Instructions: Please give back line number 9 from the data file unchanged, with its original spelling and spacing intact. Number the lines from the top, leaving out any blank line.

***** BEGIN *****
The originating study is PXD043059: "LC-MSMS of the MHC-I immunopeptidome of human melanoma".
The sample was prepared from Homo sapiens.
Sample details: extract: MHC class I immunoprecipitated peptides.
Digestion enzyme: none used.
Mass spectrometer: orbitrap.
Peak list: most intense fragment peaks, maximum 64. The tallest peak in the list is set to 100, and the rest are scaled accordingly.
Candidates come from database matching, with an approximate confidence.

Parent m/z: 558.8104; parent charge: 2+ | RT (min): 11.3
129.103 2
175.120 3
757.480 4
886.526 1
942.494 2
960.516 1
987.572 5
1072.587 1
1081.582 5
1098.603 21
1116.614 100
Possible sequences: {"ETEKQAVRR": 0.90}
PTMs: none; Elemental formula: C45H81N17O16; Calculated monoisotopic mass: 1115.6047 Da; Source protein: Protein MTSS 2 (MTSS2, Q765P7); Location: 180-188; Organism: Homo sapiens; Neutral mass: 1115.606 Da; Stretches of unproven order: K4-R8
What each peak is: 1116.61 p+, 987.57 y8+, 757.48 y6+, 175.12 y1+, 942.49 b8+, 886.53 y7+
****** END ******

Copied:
129.103 2